A convertible mortgage is a variable rate mortgage that can be ‘locked-in’ or converted into a fixed rate mortgage without penalties.
Cost of Borrowing
The total costs of obtaining your mortgage. These costs typically include your appraisal fees as well as any other charges required to close your mortgage. These costs are included in your Annual Percentage Rate.
A deed is a document confirming the ownership of a particular property.
Your down payment is the amount of money you have on hand to put towards the payment of your home. The larger your down payment, the smaller your mortgage amount will be. In Canada, a minimum of 5% down payment is typically required. Mortgages greater than 80% of a home’s value are referred to as ‘high-ratio mortgages’ and require that the borrower pay for mortgage default insurance. Buyers with 20% or greater of a down payment typically do not have to pay for mortgage default insurance.
Some lenders allow home-owners to renew their mortgage up to 120 days before their maturity date (the end of their term). However; be sure to find out what’s available to you on the market before agreeing to an early renewal.
This is the estimated value of your home. You may use the value of comparable homes in your area or your municipalities annual property tax assessment to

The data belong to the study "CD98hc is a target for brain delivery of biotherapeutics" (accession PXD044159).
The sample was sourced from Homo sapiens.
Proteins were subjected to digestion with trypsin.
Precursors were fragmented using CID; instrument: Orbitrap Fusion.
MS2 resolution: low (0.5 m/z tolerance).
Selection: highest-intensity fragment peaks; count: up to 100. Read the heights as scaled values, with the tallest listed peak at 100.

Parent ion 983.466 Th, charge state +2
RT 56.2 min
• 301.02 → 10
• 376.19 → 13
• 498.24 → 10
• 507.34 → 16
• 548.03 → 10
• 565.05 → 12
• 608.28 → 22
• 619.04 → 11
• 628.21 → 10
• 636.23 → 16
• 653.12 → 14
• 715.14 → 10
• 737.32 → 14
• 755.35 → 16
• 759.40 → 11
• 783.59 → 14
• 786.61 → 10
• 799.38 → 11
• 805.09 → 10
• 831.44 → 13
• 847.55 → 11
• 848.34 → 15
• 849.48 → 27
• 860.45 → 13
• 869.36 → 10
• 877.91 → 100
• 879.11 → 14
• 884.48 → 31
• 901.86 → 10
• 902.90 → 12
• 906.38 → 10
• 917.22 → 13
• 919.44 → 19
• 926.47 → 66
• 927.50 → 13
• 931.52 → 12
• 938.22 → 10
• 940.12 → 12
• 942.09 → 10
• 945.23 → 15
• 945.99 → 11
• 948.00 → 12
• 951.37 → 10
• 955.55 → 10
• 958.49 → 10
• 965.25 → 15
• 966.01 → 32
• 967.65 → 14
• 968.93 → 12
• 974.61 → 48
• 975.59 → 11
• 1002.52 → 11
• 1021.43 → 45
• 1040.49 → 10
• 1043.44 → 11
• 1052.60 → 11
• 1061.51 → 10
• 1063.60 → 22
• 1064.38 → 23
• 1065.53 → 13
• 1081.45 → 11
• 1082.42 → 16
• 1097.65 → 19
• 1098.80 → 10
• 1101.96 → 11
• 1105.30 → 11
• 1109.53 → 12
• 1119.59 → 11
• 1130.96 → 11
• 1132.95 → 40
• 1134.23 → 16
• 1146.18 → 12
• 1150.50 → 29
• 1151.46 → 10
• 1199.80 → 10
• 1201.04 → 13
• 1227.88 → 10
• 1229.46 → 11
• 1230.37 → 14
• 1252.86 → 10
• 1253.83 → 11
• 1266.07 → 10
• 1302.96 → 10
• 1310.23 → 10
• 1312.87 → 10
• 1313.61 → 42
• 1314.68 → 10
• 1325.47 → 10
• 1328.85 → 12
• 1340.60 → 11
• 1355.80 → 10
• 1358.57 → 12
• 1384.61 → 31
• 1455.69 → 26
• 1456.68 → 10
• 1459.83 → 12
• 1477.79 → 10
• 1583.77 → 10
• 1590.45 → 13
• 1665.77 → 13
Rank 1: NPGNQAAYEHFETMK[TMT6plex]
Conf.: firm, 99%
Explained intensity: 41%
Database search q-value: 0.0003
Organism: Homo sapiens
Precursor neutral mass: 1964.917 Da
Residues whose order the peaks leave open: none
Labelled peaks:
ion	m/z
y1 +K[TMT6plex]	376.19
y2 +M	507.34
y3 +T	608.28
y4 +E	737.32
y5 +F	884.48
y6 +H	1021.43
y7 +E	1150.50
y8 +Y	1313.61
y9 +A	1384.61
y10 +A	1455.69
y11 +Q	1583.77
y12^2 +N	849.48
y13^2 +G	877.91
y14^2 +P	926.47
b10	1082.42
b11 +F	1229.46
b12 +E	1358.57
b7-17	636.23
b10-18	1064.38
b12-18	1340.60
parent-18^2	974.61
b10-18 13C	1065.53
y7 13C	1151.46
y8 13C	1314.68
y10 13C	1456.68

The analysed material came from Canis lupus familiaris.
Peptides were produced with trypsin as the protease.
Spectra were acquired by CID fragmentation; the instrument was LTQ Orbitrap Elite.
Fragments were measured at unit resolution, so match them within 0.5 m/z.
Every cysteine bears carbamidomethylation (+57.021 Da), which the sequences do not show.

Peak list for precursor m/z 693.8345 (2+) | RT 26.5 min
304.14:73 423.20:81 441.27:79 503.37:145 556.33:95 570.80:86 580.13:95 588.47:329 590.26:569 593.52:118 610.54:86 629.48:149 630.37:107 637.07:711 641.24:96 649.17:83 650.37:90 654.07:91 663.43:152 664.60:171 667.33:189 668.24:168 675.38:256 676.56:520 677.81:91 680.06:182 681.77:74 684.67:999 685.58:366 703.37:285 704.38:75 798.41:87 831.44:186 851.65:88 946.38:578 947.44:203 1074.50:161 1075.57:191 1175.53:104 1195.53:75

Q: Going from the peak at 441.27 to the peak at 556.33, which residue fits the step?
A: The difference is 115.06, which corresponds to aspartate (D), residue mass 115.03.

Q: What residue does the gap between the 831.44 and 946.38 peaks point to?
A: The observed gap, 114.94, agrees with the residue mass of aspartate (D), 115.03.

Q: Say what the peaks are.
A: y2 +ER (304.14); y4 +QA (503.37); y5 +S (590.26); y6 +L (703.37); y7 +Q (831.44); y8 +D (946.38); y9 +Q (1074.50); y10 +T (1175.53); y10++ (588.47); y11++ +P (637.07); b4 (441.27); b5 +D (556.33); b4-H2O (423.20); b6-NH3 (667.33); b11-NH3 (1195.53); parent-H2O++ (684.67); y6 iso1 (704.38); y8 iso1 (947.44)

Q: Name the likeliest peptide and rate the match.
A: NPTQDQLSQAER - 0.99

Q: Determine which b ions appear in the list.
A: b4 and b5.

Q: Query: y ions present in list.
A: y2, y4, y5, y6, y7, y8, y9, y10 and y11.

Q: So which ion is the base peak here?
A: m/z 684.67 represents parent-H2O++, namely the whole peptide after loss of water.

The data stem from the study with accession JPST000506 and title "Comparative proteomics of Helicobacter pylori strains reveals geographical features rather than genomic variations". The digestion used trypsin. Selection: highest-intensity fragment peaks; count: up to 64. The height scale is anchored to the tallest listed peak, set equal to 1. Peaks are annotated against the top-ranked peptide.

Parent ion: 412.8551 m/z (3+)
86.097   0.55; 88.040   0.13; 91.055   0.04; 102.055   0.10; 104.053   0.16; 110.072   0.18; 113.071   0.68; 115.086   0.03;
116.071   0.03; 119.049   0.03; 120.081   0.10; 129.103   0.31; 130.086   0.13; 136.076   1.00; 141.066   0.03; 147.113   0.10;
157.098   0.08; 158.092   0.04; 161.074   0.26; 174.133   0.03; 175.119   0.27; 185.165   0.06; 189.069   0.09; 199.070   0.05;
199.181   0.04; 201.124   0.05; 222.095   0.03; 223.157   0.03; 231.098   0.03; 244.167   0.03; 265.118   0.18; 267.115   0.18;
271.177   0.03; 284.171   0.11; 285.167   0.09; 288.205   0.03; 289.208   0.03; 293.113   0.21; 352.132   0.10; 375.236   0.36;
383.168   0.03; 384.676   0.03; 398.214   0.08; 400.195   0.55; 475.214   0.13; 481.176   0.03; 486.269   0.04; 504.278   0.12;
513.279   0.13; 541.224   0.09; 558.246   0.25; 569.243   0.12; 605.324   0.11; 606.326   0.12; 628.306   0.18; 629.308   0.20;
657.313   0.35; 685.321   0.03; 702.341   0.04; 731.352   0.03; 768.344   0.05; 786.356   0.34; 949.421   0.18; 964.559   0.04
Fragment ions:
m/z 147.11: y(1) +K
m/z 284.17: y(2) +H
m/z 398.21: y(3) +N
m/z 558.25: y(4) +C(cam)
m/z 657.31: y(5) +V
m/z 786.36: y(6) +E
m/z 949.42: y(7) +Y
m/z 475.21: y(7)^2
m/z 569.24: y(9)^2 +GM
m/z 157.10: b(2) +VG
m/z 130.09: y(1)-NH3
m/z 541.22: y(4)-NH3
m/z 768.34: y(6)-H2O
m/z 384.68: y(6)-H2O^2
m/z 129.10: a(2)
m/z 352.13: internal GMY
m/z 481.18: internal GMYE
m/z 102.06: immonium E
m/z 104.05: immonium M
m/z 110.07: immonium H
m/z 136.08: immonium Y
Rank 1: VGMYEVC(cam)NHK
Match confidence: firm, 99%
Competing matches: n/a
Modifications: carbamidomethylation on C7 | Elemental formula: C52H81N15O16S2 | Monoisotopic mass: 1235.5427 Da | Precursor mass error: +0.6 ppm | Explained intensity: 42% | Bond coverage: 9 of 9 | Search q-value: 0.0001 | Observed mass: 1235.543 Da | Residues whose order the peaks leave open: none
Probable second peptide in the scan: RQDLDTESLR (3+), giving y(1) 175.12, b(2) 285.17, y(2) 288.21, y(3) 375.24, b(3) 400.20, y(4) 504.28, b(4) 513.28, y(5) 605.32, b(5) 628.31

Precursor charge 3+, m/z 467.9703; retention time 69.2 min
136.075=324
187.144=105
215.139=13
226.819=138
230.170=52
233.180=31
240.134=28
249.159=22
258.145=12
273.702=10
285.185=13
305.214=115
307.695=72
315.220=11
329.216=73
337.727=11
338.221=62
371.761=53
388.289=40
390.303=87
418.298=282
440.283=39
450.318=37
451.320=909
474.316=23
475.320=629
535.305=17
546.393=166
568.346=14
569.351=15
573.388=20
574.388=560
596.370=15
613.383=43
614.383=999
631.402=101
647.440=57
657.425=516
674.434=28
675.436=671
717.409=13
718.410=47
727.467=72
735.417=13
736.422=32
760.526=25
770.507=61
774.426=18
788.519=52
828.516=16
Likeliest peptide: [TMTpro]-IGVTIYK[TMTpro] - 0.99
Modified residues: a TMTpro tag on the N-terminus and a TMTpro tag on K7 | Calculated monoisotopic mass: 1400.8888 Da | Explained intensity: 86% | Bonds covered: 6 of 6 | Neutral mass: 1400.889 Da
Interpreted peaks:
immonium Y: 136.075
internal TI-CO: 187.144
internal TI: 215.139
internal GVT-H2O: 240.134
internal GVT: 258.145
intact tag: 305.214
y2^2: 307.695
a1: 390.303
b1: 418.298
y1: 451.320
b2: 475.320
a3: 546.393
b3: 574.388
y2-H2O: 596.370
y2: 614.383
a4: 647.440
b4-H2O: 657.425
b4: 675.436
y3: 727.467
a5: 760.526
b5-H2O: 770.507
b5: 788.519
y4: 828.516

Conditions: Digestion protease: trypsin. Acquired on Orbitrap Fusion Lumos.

An estoppel certificate is a legal document that shows the various finances and legal status of a condominium corporation. It is important that your lawyer reviews this document to help advise you on the financial health of any condominium you might plan on moving into.
The first mortgage is the mortgage that takes precedence above any other mortgages or loans registered against your home. If there are any other mortgages registered against your property and you should sell your home or default on your mortgage, the first mortgage must be paid out with the money made available from the property.
A guarantor is the person who agrees to make repayments on a mortgage if the borrower of that mortgage does not do so. Some lenders may require a guarantor depending on your particular situation and borrowing request.